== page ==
Professor appointed Lawrence historian

By Theresa Evans

Brooke Hunter, a Rider history professor, is known among students for her love of the subject, so when she was named local historian for Lawrence Township on March 20 at a township council meeting, it was a dream come true. 

Appointed by Lawrence Township’s five-member council, Hunter will serve as town historian “to fill an unexpired four-year term ending Dec. 31, 2019.” She will have the opportunity to “seek reappointment” once the term has ended.   

“It’s very exciting,” said Hunter. “It was nice to be selected and I feel like, most importantly, I can make a contribution.”

Hunter believes that as a professional historian, she will be able to utilize her expertise in her new role.   

 “What I can bring that will be, I think, enormously useful is to work to catalog the township archive because currently, it is not cataloged. To create an online, accessible catalog, [we have to] digitize the material. If you want people to be interested in local history, you have to help them to access it,” she said.

According to Hunter, her responsibilities as historian include researching and preserving Lawrence history, lecturing and publishing about “local history,” planning tours and events for Lawrence History Month in October for local schools and resolving “history-related issues.”  

“What encouraged me to take this position was that I saw it as a great opportunity to further Rider’s Engaged Learning Program because it gives me access to community resources that I can involve our students in,” said Hunter. “I think that it is important for Rider to be an active and engaged community member, not only in the broader area, but right here where we live, especially given the fact that town hall is our neighbor.” 

Hunter incorporates “place-based learning” into her classes, encouraging students to study local history, she said. 

Junior secondary education and history major Ryan Ciaccio said, “Professor Hunter’s expertise is always incorporated into the classroom environment and local projects. She understands Lawrence very well and always informs us of areas surrounding the campus to connect to course material.” 

“For our History of New Jersey class, our local history project has us work in groups to study lesser-known historic parts of Lawrence,” he added. “Our group is tasked with studying the forest to the west of Rider known as ‘The Big Woods,’ studied by renowned environmentalist Aldo Leopold. Professor Hunter’s previous research and knowledge of the area has helped us explore a rich history within our campus.”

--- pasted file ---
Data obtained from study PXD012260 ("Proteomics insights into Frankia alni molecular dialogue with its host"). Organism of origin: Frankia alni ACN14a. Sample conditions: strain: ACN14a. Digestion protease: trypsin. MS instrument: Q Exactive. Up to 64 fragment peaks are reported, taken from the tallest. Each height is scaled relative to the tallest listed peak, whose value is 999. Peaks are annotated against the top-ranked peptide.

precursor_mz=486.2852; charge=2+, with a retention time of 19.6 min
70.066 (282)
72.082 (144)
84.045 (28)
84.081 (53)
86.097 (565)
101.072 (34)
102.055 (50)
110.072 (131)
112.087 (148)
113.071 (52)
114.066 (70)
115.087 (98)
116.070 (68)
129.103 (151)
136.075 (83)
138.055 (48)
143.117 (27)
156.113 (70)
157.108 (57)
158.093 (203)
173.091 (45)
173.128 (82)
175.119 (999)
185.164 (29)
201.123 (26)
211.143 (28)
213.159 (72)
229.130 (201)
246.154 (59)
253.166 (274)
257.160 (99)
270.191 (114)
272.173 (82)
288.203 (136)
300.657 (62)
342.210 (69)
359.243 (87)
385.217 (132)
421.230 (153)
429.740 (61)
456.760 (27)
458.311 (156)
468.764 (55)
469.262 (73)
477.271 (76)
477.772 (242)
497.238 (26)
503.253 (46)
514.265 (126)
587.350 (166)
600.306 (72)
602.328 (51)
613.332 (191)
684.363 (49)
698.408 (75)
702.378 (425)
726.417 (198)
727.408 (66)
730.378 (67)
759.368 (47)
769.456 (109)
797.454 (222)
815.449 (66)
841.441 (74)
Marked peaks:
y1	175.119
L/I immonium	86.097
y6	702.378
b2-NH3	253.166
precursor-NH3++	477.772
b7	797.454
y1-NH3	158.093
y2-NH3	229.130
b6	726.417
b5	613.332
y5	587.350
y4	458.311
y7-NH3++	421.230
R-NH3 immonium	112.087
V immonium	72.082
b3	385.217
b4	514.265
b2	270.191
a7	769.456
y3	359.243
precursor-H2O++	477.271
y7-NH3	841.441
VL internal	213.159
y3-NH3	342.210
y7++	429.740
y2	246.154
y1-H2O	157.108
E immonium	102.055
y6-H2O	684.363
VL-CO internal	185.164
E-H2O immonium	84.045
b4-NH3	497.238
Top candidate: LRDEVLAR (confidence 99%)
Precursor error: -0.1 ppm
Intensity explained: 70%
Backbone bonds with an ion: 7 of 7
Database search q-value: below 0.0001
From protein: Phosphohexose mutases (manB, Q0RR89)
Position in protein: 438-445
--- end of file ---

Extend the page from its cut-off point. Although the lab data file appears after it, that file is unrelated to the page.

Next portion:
Hunter mentioned that studying a local area allows better access to resources and influences appreciation of the area, which is why she incorporates projects about Lawrence history into the classroom. 

“What I would like to be clear is that what I do in the classroom with the students encourages my research and then I use my research effectively in the classroom, so it’s sort of a two-way street,” she said. 

Due to a class project she assigned, Hunter became interested in Lawrence Township history. 

“Because it focused on Lewisville Road and African-American history, I started doing my own research on slavery and abolition, so that’s what I have done a lot on. As township historian, I am hoping to publish a book that basically now will cover the full history of African-Americans in Lawrence Township, building on slavery and abolition.”

In 2012, Hunter received the Lawrence Township Podmore/Dwyer Historic Award for this research. 

Hunter also serves as a Board of Trustees member for the Lawrence Historical Society. 

“Dennis Waters, who is the outgoing township historian, was on the board, so I became friends with Dennis, and when he decided that it was time to move on to other endeavors, he suggested that I would be a good replacement for the position. And because I have enjoyed working with the public in Lawrence and the township and the society, I decided that I would.”

Junior history major Shannon LeRoy said she felt inspired by Hunter’s work. 

“Learning that she got this honor has shown me another option for what I can do with a history degree after I graduate,” she said. “She has inspired me to do my own research on things I am curious about, along with where to start researching for a project. She is one of the people who have influenced me to not give up on my dreams and continue following them, even when there are bumps in the road.”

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